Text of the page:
The Common Good
May-June 1997

The Reconquest of El Salvador

by Sandy Maben, Aaron McCarroll Gallegos | May-June 1997

In spite of the end of the civil war in El Salvador and a strong challenge in the March 16 elections to ARENA...

In spite of the end of the civil war in El Salvador and a strong challenge in the March 16 elections to ARENA, the ruling party, by the opposition party, FMLN, there are still reports of human rights abuses in the country.

One part of the Salvadoran population that continues to suffer persecution is the nation’s indigenous people. Although more than 32,000 indigenous people were killed in "La Matanza," a 1932 military campaign meant to exterminate El Salvador’s native population, members of the Nahuatl, Lenca, Maya, and other native groups continue to live according to their traditional ways. According to a January 1997 U.S. State Department human rights report, these indigenous people are believed to be the poorest group in El Salvador, with 90 percent of them living in conditions of extreme poverty.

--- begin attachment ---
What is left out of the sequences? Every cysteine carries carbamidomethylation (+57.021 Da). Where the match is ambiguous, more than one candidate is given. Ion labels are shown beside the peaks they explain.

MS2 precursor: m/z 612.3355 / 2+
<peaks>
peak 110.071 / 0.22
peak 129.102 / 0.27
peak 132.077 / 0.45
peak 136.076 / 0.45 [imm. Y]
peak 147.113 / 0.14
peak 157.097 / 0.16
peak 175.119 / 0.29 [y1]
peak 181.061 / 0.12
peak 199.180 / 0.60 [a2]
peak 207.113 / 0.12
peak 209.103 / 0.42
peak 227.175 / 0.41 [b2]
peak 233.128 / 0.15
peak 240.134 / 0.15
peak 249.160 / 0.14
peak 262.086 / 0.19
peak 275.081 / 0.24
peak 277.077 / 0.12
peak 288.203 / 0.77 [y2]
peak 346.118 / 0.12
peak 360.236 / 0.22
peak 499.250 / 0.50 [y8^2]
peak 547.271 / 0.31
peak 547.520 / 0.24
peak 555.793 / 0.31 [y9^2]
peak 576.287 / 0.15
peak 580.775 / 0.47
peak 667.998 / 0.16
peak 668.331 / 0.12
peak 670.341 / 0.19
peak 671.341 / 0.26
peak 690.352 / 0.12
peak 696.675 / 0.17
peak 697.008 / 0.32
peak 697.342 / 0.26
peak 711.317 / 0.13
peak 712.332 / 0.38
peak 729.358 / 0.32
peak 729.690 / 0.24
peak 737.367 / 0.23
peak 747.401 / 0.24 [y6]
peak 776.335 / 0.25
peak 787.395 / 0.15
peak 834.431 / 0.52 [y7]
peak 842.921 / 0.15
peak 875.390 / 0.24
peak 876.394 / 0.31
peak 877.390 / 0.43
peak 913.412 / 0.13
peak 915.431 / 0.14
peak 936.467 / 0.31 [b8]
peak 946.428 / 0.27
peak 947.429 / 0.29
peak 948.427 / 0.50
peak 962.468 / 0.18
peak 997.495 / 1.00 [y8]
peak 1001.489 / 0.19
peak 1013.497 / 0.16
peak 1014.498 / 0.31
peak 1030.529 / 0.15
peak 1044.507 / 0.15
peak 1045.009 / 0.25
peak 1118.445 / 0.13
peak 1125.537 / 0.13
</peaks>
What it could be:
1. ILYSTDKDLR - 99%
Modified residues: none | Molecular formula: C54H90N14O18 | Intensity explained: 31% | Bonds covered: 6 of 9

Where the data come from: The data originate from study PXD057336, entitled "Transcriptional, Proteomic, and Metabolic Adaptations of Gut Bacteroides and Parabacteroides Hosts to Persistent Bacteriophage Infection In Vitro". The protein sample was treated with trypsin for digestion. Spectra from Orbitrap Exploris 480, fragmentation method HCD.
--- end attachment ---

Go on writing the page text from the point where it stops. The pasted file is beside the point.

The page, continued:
Members of the National Association of Indigenous Salvadorans (ANIS), one of the largest indigenous organizations in El Salvador, have been forced from their lands, received death threats, and suffered violence. On November 3, 1996, the entire Vasquez Ramirez family, part of ANIS, was murdered by the Jaguar Battalion death squad. In February 1997, the leader of ANIS, Chief Adrian Esquino Lisco, and his family were forced from their home by ARENA party activists.

Though the FMLN now controls many municipalities and one-third of the seats in congress, indigenous activists don’t necessarily expect this to improve their situation. "If the FMLN takes a positive approach," said Margarito Esquino, a leader of ANIS living as a refugee in Washington, D.C., "then the people will support them. If not, they won’t be able to do much because ARENA still controls the money and the military in the country."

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